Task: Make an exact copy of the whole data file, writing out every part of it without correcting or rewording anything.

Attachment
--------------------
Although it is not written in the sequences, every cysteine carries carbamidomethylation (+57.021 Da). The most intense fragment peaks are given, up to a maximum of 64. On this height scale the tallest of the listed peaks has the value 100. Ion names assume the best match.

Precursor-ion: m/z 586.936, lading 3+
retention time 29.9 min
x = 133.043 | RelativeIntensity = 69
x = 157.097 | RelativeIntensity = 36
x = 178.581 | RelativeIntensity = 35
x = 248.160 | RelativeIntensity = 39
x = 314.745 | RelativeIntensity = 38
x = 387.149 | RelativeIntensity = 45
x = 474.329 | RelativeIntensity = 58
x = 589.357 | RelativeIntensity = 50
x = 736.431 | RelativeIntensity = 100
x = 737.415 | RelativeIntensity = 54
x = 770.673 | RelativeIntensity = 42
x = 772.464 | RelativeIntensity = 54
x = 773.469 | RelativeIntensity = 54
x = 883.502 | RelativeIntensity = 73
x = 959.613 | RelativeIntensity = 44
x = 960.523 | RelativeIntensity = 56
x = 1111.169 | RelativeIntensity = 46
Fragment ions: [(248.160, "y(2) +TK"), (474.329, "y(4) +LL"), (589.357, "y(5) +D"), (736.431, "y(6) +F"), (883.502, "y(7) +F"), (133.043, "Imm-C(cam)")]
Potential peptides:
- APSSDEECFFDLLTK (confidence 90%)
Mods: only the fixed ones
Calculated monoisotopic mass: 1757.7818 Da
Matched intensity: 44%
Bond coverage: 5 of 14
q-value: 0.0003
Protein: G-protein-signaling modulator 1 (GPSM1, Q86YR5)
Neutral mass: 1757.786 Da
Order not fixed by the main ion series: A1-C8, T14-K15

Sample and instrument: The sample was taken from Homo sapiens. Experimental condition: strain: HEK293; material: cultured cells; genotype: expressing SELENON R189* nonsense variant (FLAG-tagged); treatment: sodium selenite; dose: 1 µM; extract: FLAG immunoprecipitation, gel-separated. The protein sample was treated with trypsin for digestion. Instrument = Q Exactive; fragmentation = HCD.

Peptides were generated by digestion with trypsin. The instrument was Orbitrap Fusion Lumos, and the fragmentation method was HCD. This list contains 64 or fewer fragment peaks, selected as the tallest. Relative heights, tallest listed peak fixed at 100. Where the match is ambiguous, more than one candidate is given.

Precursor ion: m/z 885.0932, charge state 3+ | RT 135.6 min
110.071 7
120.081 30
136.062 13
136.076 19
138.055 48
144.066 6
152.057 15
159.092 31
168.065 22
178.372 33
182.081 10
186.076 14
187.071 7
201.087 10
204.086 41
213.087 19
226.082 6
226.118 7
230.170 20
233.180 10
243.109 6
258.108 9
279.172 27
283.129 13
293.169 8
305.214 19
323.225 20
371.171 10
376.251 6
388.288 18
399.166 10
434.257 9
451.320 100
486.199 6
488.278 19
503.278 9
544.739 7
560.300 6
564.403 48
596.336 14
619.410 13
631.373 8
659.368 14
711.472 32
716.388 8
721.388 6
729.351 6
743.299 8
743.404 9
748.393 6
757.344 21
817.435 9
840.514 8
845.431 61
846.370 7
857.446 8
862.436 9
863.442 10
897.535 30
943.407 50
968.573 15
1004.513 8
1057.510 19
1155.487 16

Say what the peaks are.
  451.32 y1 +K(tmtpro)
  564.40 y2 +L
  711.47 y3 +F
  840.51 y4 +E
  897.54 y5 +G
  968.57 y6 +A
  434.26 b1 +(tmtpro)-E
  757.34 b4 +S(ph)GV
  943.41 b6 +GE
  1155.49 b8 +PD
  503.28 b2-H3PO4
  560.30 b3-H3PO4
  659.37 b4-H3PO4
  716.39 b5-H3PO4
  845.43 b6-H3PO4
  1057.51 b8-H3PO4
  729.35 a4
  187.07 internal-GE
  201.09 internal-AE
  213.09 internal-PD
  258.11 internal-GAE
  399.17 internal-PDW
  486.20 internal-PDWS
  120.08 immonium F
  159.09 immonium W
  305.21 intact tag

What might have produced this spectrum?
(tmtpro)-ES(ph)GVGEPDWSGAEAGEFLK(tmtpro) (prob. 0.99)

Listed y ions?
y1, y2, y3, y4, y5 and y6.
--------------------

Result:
Although it is not written in the sequences, every cysteine carries carbamidomethylation (+57.021 Da). The most intense fragment peaks are given, up to a maximum of 64. On this height scale the tallest of the listed peaks has the value 100. Ion names assume the best match.

Precursor-ion: m/z 586.936, lading 3+
retention time 29.9 min
x = 133.043 | RelativeIntensity = 69
x = 157.097 | RelativeIntensity = 36
x = 178.581 | RelativeIntensity = 35
x = 248.160 | RelativeIntensity = 39
x = 314.745 | RelativeIntensity = 38
x = 387.149 | RelativeIntensity = 45
x = 474.329 | RelativeIntensity = 58
x = 589.357 | RelativeIntensity = 50
x = 736.431 | RelativeIntensity = 100
x = 737.415 | RelativeIntensity = 54
x = 770.673 | RelativeIntensity = 42
x = 772.464 | RelativeIntensity = 54
x = 773.469 | RelativeIntensity = 54
x = 883.502 | RelativeIntensity = 73
x = 959.613 | RelativeIntensity = 44
x = 960.523 | RelativeIntensity = 56
x = 1111.169 | RelativeIntensity = 46
Fragment ions: [(248.160, "y(2) +TK"), (474.329, "y(4) +LL"), (589.357, "y(5) +D"), (736.431, "y(6) +F"), (883.502, "y(7) +F"), (133.043, "Imm-C(cam)")]
Potential peptides:
- APSSDEECFFDLLTK (confidence 90%)
Mods: only the fixed ones
Calculated monoisotopic mass: 1757.7818 Da
Matched intensity: 44%
Bond coverage: 5 of 14
q-value: 0.0003
Protein: G-protein-signaling modulator 1 (GPSM1, Q86YR5)
Neutral mass: 1757.786 Da
Order not fixed by the main ion series: A1-C8, T14-K15

Sample and instrument: The sample was taken from Homo sapiens. Experimental condition: strain: HEK293; material: cultured cells; genotype: expressing SELENON R189* nonsense variant (FLAG-tagged); treatment: sodium selenite; dose: 1 µM; extract: FLAG immunoprecipitation, gel-separated. The protein sample was treated with trypsin for digestion. Instrument = Q Exactive; fragmentation = HCD.

Peptides were generated by digestion with trypsin. The instrument was Orbitrap Fusion Lumos, and the fragmentation method was HCD. This list contains 64 or fewer fragment peaks, selected as the tallest. Relative heights, tallest listed peak fixed at 100. Where the match is ambiguous, more than one candidate is given.

Precursor ion: m/z 885.0932, charge state 3+ | RT 135.6 min
110.071 7
120.081 30
136.062 13
136.076 19
138.055 48
144.066 6
152.057 15
159.092 31
168.065 22
178.372 33
182.081 10
186.076 14
187.071 7
201.087 10
204.086 41
213.087 19
226.082 6
226.118 7
230.170 20
233.180 10
243.109 6
258.108 9
279.172 27
283.129 13
293.169 8
305.214 19
323.225 20
371.171 10
376.251 6
388.288 18
399.166 10
434.257 9
451.320 100
486.199 6
488.278 19
503.278 9
544.739 7
560.300 6
564.403 48
596.336 14
619.410 13
631.373 8
659.368 14
711.472 32
716.388 8
721.388 6
729.351 6
743.299 8
743.404 9
748.393 6
757.344 21
817.435 9
840.514 8
845.431 61
846.370 7
857.446 8
862.436 9
863.442 10
897.535 30
943.407 50
968.573 15
1004.513 8
1057.510 19
1155.487 16

Say what the peaks are.
  451.32 y1 +K(tmtpro)
  564.40 y2 +L
  711.47 y3 +F
  840.51 y4 +E
  897.54 y5 +G
  968.57 y6 +A
  434.26 b1 +(tmtpro)-E
  757.34 b4 +S(ph)GV
  943.41 b6 +GE
  1155.49 b8 +PD
  503.28 b2-H3PO4
  560.30 b3-H3PO4
  659.37 b4-H3PO4
  716.39 b5-H3PO4
  845.43 b6-H3PO4
  1057.51 b8-H3PO4
  729.35 a4
  187.07 internal-GE
  201.09 internal-AE
  213.09 internal-PD
  258.11 internal-GAE
  399.17 internal-PDW
  486.20 internal-PDWS
  120.08 immonium F
  159.09 immonium W
  305.21 intact tag

What might have produced this spectrum?
(tmtpro)-ES(ph)GVGEPDWSGAEAGEFLK(tmtpro) (prob. 0.99)

Listed y ions?
y1, y2, y3, y4, y5 and y6.